A compelling biography of a key figure of the Harlem Renaissance, an eminent Chicago-trained sociologist, and a pioneering race relations leader.
The milestones for blacks in twentieth-century America—the Harlem Renaissance, the struggle for equal education, and the civil rights movement—would have been inconceivable without the contributions of one important but often overlooked figure, Charles S. Johnson (1893–1956). This compelling biography demonstrates the scope of his achievements, situates him among other black intellectuals of his time, and casts new light on a pivotal era in the struggle for black equality in America.
An impresario of Harlem Renaissance culture, an eminent Chicago-trained sociologist, a pioneering race relations leader, and an educator of the generation that freed itself from legalized segregation, Johnson was a visionary who linked the everyday struggles of blacks with the larger intellectual and political currents of the day. His distinguished career included twenty-eight years at Fisk University, where he established the famed Race Relations Institute and became Fisk's first black president.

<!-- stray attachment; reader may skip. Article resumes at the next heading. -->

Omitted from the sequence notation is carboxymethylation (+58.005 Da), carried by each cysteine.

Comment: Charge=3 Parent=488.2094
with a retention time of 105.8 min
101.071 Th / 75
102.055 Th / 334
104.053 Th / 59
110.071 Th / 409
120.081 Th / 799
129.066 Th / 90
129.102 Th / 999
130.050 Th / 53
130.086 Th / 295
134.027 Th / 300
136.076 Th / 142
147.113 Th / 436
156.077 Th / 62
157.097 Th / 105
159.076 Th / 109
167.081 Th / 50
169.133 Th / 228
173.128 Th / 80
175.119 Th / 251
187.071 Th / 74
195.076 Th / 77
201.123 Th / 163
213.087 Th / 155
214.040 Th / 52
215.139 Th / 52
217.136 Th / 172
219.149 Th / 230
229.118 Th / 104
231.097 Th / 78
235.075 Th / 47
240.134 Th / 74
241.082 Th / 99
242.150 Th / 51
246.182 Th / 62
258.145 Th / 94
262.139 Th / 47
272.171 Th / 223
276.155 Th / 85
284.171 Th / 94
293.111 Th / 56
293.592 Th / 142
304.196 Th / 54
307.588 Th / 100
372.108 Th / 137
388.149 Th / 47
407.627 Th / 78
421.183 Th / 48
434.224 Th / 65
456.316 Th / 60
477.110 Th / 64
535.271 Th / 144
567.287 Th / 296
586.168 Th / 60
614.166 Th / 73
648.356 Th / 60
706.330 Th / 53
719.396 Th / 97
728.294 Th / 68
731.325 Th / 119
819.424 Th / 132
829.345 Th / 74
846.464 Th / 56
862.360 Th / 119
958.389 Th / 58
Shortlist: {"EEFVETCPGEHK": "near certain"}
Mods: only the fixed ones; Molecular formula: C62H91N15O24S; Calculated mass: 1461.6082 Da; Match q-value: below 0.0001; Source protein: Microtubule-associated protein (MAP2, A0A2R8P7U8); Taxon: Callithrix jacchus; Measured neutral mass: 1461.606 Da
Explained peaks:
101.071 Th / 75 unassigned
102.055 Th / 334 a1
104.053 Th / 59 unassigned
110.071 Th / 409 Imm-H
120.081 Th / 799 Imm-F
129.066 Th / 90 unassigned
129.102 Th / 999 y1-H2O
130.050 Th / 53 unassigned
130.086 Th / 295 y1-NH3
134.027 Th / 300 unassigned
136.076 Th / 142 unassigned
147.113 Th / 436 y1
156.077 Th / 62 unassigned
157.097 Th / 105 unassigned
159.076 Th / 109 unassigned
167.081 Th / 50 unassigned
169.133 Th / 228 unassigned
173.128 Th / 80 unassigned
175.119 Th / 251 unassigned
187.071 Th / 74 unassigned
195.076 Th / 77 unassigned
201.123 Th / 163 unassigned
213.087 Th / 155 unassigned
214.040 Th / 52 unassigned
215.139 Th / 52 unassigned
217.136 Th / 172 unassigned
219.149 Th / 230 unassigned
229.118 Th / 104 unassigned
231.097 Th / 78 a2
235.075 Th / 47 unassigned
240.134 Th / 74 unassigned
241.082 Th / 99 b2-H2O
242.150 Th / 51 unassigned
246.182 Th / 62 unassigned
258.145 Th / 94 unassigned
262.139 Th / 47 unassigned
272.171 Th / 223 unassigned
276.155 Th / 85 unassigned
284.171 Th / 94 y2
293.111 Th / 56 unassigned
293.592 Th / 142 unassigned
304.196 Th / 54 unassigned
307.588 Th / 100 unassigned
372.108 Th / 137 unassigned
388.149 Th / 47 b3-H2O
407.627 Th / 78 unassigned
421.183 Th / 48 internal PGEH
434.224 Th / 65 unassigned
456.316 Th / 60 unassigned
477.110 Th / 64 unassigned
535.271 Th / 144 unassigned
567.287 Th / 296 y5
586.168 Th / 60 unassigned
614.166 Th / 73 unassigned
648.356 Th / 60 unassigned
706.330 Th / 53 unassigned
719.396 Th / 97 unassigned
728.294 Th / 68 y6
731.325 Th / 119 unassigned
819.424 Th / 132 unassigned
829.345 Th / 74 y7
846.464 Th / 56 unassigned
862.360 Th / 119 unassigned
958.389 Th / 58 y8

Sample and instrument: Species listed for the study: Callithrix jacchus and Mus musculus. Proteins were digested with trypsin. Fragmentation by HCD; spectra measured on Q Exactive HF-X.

After a career as a university history professor for many years, Patrick J. Gilpin was admitted to the Texas State Bar and began practicing law in 1980. His practice is primarily in the area of civil rights. Marybeth Gasman is Assistant Professor of Higher Education at the University of Pennsylvania.